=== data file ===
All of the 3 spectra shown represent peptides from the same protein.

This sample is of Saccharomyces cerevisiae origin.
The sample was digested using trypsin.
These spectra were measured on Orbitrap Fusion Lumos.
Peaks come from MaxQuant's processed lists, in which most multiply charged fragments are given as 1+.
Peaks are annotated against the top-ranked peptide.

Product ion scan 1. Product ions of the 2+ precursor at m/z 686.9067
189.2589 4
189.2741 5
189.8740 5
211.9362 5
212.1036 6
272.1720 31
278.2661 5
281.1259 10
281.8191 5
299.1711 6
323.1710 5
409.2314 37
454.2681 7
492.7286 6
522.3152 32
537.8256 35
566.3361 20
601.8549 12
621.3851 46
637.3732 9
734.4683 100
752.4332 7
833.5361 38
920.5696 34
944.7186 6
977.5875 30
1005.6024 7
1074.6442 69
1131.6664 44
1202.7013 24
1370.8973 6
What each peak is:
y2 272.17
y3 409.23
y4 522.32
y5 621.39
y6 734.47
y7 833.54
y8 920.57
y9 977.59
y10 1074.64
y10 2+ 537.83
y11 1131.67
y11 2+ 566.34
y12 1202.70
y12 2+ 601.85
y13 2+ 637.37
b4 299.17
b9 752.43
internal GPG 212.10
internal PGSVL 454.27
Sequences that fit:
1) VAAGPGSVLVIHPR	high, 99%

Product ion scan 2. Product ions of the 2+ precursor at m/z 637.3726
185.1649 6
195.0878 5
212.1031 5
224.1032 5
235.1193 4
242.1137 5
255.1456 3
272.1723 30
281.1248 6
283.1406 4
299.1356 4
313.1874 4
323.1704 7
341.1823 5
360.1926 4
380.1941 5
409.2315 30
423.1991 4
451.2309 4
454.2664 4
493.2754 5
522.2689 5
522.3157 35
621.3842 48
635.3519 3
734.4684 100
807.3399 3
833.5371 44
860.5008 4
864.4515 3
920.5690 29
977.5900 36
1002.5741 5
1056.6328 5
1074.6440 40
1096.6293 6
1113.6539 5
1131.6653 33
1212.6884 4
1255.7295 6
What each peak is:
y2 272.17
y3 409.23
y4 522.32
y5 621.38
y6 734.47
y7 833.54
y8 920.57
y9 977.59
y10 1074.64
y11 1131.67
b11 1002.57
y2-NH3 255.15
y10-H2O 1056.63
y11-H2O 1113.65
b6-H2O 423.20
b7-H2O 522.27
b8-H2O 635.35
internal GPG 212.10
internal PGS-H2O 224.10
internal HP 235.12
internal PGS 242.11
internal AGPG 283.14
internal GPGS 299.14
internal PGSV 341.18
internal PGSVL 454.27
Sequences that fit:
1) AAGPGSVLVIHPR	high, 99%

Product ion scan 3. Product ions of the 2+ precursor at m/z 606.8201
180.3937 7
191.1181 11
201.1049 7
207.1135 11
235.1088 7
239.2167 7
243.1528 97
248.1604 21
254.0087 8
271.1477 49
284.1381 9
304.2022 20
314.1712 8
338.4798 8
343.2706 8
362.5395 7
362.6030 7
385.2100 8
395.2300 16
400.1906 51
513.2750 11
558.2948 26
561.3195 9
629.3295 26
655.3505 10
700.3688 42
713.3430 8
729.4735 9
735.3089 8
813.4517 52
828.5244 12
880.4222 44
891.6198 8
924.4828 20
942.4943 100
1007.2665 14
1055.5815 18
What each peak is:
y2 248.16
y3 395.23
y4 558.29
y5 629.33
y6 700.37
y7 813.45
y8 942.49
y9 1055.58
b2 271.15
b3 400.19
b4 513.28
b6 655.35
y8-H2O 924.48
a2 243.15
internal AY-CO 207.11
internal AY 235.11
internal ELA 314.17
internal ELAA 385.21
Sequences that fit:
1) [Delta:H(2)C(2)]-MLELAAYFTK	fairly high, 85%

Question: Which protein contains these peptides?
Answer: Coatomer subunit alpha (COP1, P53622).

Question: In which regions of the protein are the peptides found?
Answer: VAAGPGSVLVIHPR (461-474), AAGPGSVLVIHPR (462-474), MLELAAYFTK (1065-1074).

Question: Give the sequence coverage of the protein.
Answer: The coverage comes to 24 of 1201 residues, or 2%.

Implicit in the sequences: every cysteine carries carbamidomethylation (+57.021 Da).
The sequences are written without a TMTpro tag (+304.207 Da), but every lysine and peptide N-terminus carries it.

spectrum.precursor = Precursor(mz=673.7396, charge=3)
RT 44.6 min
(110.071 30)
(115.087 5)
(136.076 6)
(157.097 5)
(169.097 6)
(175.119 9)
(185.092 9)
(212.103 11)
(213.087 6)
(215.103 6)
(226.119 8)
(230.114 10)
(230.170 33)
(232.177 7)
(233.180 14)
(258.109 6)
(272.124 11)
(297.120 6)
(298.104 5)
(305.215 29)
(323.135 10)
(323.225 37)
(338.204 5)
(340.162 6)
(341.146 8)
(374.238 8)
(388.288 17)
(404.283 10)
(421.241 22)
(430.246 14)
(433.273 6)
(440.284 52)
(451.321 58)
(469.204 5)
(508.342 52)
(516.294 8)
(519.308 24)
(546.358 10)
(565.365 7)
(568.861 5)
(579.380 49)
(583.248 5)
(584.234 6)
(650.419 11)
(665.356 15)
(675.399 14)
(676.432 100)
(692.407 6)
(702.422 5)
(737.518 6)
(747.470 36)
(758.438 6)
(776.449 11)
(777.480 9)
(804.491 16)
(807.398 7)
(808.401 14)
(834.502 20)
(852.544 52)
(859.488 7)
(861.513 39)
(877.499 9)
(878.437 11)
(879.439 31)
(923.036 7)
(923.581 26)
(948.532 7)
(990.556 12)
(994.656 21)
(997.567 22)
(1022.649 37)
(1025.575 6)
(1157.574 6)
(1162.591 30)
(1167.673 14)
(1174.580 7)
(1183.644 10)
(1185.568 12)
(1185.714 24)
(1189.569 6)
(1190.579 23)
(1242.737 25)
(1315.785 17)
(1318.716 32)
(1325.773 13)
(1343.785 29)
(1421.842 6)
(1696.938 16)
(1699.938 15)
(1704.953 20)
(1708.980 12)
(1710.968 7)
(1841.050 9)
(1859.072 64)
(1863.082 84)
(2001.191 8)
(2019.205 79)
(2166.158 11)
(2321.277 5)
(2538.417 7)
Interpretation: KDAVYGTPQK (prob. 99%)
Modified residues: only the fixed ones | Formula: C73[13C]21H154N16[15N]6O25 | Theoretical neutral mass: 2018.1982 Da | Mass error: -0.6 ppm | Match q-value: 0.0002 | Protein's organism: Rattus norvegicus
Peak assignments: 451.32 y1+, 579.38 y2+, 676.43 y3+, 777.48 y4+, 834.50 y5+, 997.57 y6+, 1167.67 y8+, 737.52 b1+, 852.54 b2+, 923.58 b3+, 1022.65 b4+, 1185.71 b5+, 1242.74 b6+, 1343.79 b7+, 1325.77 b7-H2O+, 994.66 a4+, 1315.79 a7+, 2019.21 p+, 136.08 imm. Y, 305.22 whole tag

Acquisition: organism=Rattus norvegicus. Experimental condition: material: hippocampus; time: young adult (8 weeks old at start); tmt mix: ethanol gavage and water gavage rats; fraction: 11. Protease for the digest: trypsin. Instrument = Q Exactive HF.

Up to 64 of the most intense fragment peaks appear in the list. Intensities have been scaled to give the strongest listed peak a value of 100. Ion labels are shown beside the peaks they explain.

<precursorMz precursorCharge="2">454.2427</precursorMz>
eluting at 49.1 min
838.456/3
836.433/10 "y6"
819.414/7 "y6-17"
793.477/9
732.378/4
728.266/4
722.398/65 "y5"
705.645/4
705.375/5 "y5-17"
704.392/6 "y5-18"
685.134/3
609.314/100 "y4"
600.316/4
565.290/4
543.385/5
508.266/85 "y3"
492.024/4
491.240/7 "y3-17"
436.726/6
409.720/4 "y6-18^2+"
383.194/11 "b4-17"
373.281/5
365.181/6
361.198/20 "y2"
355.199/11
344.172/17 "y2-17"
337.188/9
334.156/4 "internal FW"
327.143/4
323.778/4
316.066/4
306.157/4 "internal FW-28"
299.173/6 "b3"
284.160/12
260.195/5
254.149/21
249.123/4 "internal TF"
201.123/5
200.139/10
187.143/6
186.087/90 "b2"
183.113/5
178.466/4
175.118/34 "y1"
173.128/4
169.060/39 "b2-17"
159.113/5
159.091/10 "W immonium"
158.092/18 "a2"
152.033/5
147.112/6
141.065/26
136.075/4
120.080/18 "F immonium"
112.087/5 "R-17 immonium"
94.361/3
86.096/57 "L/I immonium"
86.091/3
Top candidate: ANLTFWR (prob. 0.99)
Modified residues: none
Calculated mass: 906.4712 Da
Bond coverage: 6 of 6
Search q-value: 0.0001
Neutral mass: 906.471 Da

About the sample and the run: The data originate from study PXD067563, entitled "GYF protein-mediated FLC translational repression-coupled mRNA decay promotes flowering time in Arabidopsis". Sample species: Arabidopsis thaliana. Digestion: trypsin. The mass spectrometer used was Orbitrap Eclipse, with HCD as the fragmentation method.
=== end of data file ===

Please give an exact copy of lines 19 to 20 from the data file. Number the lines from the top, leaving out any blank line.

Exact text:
409.2314 37
454.2681 7